In the traditional ways of dealing with team conflict and in particular teams in deep distress or languishing during difficult changes and constant uncertainty, we haul out external mediators or coaches, create performance plans or respectful workplace policies to contain the symptoms of suppressed voices, increased isolation and breaking down of communication and trust between individuals inside groups of people.
From my experience though, creating team agreements and purpose statements is difficult while there is still an atmosphere of denied and suppressed experiences. And most well intending leaders are unaware or do not address the negative health and emotional impact of continued stress and conflict in teams, therefore under-estimating the value of team happiness as an important aspect of employee engagement and wellbeing.
Again and again I walk into team development meetings where there is polite participation with enthusiastic coaches and facilitators, yet a few months later little seems to have changed despite hours of dedicated support from experts helping the group.
Often, in private and confidential meetings, leaders tell me: “well, the team agreement and team purpose creation was great, but in fact the team members resented having to go through these exercises because they see the problems stemming from one or two individuals, and felt it was unfair to expect everyone to sit through the agony of the team coaching knowing that no-one is going to talk about the elephant in the room – the issues causing the toxic environment.”
From most leader’s perspective it is simple. Change the individuals, they think, and the team dynamics will improve, with no more need for team development activities.
Another popular approach is to do team profiles and disclosure to each other. Within a “safe space” people learn about, for example, using MBTI language to communicate with each other, to appreciate diversity and to appreciate their strengths and address their weaknesses. Everyone discusses their preferences based on their profile, and this transparency is hoped to create better communication and harmony in teams.
I have not seen that approach being very successful at creating long-term positive changes unless the team is relatively new and keen to get to know each other. And the trap of stereotyping quickly increases the team toxicity as you pidgeon hole others.
Having reflected for many years about this – as a team member of good and bad teams, as a leader myself as well as a team leadership coach – my experience is that, although our first response is to jump to deal with the “toxins” as team coaching experts call it, for example, through team coaching and agreements, cultivating an intentioal positive climate first for a few months will make a considerable contribution to create positive relationships and communication, which ultimately will create the trust needed for effective team purpose and alignment, as well as team agreements.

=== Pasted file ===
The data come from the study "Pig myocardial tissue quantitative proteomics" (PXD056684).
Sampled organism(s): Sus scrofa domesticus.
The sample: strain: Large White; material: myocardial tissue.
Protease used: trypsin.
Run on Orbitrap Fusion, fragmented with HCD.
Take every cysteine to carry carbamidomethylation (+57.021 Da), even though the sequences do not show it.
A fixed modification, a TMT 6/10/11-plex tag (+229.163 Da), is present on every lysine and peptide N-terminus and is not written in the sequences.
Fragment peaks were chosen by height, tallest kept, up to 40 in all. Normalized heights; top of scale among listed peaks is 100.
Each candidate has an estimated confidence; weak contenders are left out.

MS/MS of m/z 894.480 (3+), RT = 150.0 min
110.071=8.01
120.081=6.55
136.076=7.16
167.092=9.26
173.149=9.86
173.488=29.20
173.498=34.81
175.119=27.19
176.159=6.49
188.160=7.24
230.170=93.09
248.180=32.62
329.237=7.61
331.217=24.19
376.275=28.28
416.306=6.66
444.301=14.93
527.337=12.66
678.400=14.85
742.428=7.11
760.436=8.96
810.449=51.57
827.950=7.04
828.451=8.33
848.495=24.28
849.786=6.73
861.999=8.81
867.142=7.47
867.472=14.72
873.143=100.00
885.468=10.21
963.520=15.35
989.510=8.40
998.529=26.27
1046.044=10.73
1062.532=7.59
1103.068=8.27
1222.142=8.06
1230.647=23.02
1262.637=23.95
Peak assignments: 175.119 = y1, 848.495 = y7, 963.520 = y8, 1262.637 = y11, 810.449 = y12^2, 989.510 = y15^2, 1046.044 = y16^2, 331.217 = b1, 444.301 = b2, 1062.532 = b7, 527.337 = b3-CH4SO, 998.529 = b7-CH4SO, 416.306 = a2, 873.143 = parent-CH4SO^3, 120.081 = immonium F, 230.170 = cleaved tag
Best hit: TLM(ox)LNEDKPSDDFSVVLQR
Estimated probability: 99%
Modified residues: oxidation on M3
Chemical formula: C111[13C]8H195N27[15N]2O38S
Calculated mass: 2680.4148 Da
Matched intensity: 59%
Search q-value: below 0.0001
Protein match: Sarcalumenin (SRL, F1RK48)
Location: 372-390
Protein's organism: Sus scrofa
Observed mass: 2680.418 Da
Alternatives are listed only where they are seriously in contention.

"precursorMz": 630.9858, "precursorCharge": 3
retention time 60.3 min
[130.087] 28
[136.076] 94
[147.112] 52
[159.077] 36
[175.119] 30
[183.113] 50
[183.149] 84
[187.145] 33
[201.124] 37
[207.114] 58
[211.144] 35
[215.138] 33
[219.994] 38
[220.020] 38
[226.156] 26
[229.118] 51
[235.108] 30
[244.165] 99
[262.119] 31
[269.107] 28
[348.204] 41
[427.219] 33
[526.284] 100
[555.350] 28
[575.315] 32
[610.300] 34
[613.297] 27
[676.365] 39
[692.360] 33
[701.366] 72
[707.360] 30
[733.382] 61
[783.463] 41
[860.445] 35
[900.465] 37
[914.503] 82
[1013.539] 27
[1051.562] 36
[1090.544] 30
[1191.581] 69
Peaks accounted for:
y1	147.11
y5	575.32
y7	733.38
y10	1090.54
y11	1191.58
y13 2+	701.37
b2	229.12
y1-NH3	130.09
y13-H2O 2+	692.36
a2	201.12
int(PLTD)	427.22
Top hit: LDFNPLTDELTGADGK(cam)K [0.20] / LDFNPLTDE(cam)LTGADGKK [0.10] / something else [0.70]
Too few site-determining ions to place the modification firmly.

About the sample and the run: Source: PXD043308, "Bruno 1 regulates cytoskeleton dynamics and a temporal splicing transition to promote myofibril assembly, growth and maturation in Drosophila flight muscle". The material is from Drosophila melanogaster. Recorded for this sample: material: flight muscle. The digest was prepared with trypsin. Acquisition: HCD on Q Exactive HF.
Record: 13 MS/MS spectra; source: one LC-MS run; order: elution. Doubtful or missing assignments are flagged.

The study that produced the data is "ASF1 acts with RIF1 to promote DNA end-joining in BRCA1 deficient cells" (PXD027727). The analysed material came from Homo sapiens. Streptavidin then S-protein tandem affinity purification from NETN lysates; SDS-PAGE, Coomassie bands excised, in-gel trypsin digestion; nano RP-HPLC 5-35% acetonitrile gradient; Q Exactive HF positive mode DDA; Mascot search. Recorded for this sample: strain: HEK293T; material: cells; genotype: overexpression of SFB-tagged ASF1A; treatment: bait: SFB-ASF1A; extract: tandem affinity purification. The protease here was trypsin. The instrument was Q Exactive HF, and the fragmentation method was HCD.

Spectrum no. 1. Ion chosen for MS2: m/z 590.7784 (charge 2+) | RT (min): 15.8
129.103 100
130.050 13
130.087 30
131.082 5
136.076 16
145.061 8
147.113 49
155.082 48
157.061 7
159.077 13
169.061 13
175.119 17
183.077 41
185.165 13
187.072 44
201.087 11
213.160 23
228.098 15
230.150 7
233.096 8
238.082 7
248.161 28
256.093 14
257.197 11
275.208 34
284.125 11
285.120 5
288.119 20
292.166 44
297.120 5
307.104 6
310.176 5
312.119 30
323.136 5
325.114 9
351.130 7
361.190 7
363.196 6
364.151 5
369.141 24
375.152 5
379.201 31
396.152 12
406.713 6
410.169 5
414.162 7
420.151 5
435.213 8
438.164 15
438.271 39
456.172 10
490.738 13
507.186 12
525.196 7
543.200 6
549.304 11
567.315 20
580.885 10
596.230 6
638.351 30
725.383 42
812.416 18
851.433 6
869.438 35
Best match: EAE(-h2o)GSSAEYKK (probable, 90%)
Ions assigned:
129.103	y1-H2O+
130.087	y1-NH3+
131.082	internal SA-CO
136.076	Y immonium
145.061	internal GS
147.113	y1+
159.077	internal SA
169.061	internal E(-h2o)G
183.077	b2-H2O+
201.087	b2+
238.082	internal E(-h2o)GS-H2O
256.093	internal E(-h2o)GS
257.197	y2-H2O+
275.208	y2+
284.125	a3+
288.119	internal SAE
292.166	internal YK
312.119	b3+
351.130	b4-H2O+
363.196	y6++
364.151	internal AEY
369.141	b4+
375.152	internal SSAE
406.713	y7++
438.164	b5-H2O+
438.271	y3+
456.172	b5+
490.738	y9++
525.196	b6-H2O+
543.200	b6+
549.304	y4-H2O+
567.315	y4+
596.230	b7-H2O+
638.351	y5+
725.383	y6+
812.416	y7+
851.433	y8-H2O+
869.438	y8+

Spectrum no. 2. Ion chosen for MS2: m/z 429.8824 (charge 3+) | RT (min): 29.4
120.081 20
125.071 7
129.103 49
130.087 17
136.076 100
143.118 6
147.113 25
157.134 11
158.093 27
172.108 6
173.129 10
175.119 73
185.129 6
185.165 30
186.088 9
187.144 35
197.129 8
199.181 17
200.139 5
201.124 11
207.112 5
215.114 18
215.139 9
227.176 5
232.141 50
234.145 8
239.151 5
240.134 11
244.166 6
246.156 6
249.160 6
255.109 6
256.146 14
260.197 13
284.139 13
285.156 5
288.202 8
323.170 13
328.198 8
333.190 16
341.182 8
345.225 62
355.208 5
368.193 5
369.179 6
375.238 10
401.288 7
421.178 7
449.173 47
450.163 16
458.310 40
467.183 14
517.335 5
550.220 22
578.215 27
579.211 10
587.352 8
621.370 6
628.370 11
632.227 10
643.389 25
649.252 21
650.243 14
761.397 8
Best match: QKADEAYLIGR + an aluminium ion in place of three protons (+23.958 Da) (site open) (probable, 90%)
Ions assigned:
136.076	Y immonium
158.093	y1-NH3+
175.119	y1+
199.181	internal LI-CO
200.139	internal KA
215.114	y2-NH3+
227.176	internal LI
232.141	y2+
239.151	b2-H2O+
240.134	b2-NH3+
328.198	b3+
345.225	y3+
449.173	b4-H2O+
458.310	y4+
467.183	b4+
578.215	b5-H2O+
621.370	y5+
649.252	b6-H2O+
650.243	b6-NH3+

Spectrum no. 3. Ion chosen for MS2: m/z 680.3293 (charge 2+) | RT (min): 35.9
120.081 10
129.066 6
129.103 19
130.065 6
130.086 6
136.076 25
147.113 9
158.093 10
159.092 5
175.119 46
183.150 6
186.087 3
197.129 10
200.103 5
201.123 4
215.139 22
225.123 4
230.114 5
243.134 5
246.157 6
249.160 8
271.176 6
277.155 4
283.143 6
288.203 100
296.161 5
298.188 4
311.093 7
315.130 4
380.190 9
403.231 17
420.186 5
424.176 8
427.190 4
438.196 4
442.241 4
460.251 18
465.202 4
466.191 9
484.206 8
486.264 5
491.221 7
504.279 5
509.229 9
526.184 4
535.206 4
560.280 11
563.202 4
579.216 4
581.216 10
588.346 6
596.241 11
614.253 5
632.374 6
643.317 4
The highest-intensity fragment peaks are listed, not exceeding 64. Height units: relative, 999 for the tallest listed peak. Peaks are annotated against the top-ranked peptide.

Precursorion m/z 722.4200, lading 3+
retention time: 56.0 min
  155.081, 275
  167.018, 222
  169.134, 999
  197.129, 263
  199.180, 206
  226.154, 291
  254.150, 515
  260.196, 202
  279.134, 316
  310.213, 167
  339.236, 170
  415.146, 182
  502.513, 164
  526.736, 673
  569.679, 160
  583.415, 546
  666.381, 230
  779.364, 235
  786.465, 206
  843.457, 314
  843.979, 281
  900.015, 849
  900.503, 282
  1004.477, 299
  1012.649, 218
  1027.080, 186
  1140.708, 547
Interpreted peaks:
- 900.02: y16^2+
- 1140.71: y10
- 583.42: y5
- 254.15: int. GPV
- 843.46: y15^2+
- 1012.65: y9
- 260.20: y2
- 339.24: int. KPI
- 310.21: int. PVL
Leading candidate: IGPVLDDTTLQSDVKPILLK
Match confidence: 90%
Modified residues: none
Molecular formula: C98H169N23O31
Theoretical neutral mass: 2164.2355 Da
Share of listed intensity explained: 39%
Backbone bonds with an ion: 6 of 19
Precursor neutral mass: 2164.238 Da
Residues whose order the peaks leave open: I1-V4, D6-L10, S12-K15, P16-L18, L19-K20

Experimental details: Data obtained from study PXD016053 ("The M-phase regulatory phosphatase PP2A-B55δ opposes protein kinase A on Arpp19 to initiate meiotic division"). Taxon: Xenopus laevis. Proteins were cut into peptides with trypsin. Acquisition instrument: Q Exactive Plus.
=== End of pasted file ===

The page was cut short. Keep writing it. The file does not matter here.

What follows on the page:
I have never been able to create quality team agreements, goal alignment or even trust building using these traditional methods where teams were languishing. Each time I walked away from a team I knew they were not doing their best, even if they tried and I tried.
That is because we need to heal the wounds of constant conflict, of creating our own negative identities in the team system, of the hurt of unspoken voices, and to acknowledge how we have been changed through the distress. And the way to create such virtuous cycles is to forget about the jargon and the models and tools, and instead to focus on hosting friendliness with each other.
Imagine a team who agree to at least consider practicing, for themselves, not for their other team members, just for their own wellbeing at work, these 10 steps to Happiness.
And imagine they all post this little poster on their cubicle of office walls, or even cafeterias as a reminder to themselves to strive to be happy.
Further imagine you, the leader of that team, working with your team to figure out how to restore positive identity for individuals and the team, how to restore a positive narrative for yourself and the team. For learning to speak with authentic voices to each other instead of grooming communication with jargon and frameworks that hide what the system needs and instead constrain it within pre-mature designed rules and agreements, often created out of a state of distress and chaos, versus a more optimistic and resilient environment.
Over a period of a few months you will notice a softening in hardness towards each other. There will be more flexibility in accommodating diverse opinions. There will be a focus on the causes of happiness, which means wanting to belong to a strong team and having trusted relationships at work.
When the clouds have been hanging in the sky for a long time, it is difficult to remember that there is a sun shining too. Leading distressed teams using a positive leadership perspective, focusing on universal values such as happiness, will help to slowly dissolve the clouds. And once the team, even for a moment, can see a little space opening up, where they remember the sun, optimism and aliveness will return, knowing that it is possible to clear the clouds and see the blue, wide sky. And once that happens, we can see each other in all our potentiality, all of our strengths and gifts, and co-create a team that is resilient, successful and enjoying the experiences of working together.